Friday, January 20, 2017

All in the family: Deference to trial strategy trumps IAC claim related to married attorneys’ conflict of interest

Spouses share many things, but there’s some things they shouldn’t—like clients. Or so teaches the sad tale of Ronald Kelly.

When attorney Greg Robey lost at trial representing Kelly, he turned Kelly’s appeal—raising ineffective assistance of counsel—over to his wife and law partner, Margaret. Worse yet, Greg then showed up at oral argument to present the IAC claim against himself! The appeal court, flagging this yowling conflict of interest, refused to adjudicate the IAC claim. It also denied Kelly's appeal.

The same court, however, overturned Kelly's co-defendant’s conviction, concluding that the trial court erred in rejecting his attorney's request for a lesser-included-offense jury instruction.

The Robeys hadn’t raised this now-successful jury instruction issue at trial or as part of their IAC claim on direct appeal. So they tried to jump on the bandwagon, arguing for the first time in a petition for en banc review that Greg was ineffective for failing to raise the issue. But the appeals court wouldn’t entertain the claim at that stage and, moreover, once again dinged the Robeys for the persistent conflict of interest.

At this point, Kelly fired the Robeys, and the Ohio Public Defender stepped in. But the damage was already done. The defender moved to reopen the direct appeal, arguing that the conflict of interest prevented Kelly from raising meritorious appellate claims, including the jury-instruction issue. In denying the motion, the appeals court reasoned that Greg’s decision to forgo a lesser-included-offense instruction for an all-or-nothing approach fell under the umbrella of reasonable trial strategy. Unfortunately for Kelly, he had already sought state post-conviction relief while represented by the Robeys during the pendency of his direct appeal, without raising the jury-instruction issue, leaving this avenue of relief foreclosed.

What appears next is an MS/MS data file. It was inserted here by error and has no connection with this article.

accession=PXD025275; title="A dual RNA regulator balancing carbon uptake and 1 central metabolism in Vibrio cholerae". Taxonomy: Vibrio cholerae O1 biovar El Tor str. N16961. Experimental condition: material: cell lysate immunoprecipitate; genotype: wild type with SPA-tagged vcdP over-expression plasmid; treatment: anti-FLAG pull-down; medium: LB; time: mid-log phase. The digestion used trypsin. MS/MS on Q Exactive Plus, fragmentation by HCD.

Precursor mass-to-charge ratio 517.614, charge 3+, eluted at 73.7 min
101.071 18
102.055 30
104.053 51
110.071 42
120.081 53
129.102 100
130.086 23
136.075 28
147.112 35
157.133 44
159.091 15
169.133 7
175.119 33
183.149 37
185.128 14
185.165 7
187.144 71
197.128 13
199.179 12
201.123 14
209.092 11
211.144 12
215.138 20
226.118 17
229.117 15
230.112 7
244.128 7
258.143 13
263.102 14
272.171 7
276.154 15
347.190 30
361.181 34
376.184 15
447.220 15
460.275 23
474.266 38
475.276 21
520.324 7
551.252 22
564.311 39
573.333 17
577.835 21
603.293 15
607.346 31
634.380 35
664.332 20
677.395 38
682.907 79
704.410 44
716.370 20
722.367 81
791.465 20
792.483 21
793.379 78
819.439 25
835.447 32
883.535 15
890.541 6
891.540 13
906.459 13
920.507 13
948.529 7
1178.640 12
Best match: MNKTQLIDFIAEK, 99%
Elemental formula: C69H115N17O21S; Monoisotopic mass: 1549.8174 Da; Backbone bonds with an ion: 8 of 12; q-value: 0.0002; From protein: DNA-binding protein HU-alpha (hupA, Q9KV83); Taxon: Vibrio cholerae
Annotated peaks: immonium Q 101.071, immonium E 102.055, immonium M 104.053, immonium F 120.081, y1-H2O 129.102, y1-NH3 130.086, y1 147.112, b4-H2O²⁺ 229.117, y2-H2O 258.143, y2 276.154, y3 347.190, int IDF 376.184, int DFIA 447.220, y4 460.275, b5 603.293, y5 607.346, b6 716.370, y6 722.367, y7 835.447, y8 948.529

Kelly then headed to federal court, seeking habeas relief for the ineffective assistance of both his trial and appellate attorneys. No go. The Sixth Circuit, in an opinion from Judge Boggs, reasoned that the trial IAC claim failed because Kelly didn’t raise it on direct appeal, leading to procedural default. Further, the court refused to excuse the default on the basis of appellate IAC: the trial IAC claim would have been meritless, the court reasoned, because in its view Greg’s all-or-nothing defense wasn’t objectively unreasonable, despite the fact that it conflicted with no less than 10 eyewitness accounts

The court acknowledged in conclusion how screwed up Kelly's case was because of "the poor performance of his counsel of direct appeal" but emphasized the deference afforded to trial counsel's strategic decisions. 

Wednesday, January 18, 2017

The long arm of supervised release

It’s only three pages long but packs a ... punchy lesson about “termination” versus “revocation” of supervised release. The Sixth Circuit held today in United States v. Cross that district courts retain jurisdiction over defendants on supervised release even after supervision is revoked—at least for violations predating the revocation.

After serving 5 years for a marijuana offense, Robert Cross used drugs on supervision. In response, the district court revoked supervision and tacked on 8 more months in prison, with 2 more years supervision. Then, two years later, while Cross was still on this extended supervision, the court learned that he had committed a state theft offense before the first revocation hearing. The court gave him an extra day in prison and 5 more years of supervision.

Cross challenged the court’s jurisdiction to revoke the second time, but the Sixth Circuit wasn’t having it. The difference, the court explained, is between revocation and termination: Termination discharges supervision altogether, 18 U.S.C. § 3583(e)(1); revocation merely requires part of the supervision to be served in prison, id. § 3583(e)(3). Cross was only revoked the first time, not terminated, and thus the district court retained jurisdiction to revoke him again. It makes no difference, the Sixth Circuit reasoned, that § 3583(h) says courts may impose a term of supervised release following re-imprisonment. In the court’s view, this statute simply acknowledges the reality that a defendant continues on release after a term of re-imprisonment unless the court “terminates” supervision.

Friday, December 09, 2016

Sixth Circuit Reverses Denial of Motion to Suppress

In United States v. Abernathy, the Sixth Circuit considered the denial of a motion to suppress stemming from the search of a residence. Officers obtained a search warrant after conducting a trash pull outside Mr. Abernathy's home. That trash pull yielded marijuana roaches and T2-laced plastic bags.

The search warrant affidavit included the statement that the occupants of a residence were "currently engaged in illegal activity." At the Franks hearing that followed, the detective affiant admitted he had no information that anyone was selling drugs out of the residence, had no direct evidence of drug trafficking, and had not seen Mr. Abernathy do anything connected to his residence and drug dealing. While the district court struck the statement in the affidavit as misleading, it ultimately upheld the search warrant, finding that a trash pull alone established probable cause.